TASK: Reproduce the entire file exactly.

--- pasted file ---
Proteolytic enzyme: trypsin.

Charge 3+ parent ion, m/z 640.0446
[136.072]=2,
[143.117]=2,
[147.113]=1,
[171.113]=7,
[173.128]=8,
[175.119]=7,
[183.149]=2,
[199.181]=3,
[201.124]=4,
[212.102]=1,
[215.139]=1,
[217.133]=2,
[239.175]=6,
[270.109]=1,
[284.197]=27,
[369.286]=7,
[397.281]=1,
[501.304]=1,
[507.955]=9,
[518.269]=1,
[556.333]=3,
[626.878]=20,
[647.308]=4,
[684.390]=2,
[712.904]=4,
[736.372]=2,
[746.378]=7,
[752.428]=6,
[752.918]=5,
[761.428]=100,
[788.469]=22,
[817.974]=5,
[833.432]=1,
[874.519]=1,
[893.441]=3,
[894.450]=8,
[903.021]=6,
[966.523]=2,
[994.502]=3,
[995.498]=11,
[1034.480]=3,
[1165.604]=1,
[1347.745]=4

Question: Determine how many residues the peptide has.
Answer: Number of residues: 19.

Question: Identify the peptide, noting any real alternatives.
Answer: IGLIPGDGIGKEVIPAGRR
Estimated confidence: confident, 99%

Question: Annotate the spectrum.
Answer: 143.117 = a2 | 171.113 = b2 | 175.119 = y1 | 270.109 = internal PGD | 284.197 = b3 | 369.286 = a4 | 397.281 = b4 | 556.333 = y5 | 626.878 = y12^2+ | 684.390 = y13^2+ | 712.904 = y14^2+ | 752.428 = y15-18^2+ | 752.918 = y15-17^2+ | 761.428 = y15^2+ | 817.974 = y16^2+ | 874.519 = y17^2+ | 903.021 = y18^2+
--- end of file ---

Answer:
Proteolytic enzyme: trypsin.

Charge 3+ parent ion, m/z 640.0446
[136.072]=2,
[143.117]=2,
[147.113]=1,
[171.113]=7,
[173.128]=8,
[175.119]=7,
[183.149]=2,
[199.181]=3,
[201.124]=4,
[212.102]=1,
[215.139]=1,
[217.133]=2,
[239.175]=6,
[270.109]=1,
[284.197]=27,
[369.286]=7,
[397.281]=1,
[501.304]=1,
[507.955]=9,
[518.269]=1,
[556.333]=3,
[626.878]=20,
[647.308]=4,
[684.390]=2,
[712.904]=4,
[736.372]=2,
[746.378]=7,
[752.428]=6,
[752.918]=5,
[761.428]=100,
[788.469]=22,
[817.974]=5,
[833.432]=1,
[874.519]=1,
[893.441]=3,
[894.450]=8,
[903.021]=6,
[966.523]=2,
[994.502]=3,
[995.498]=11,
[1034.480]=3,
[1165.604]=1,
[1347.745]=4

Question: Determine how many residues the peptide has.
Answer: Number of residues: 19.

Question: Identify the peptide, noting any real alternatives.
Answer: IGLIPGDGIGKEVIPAGRR
Estimated confidence: confident, 99%

Question: Annotate the spectrum.
Answer: 143.117 = a2 | 171.113 = b2 | 175.119 = y1 | 270.109 = internal PGD | 284.197 = b3 | 369.286 = a4 | 397.281 = b4 | 556.333 = y5 | 626.878 = y12^2+ | 684.390 = y13^2+ | 712.904 = y14^2+ | 752.428 = y15-18^2+ | 752.918 = y15-17^2+ | 761.428 = y15^2+ | 817.974 = y16^2+ | 874.519 = y17^2+ | 903.021 = y18^2+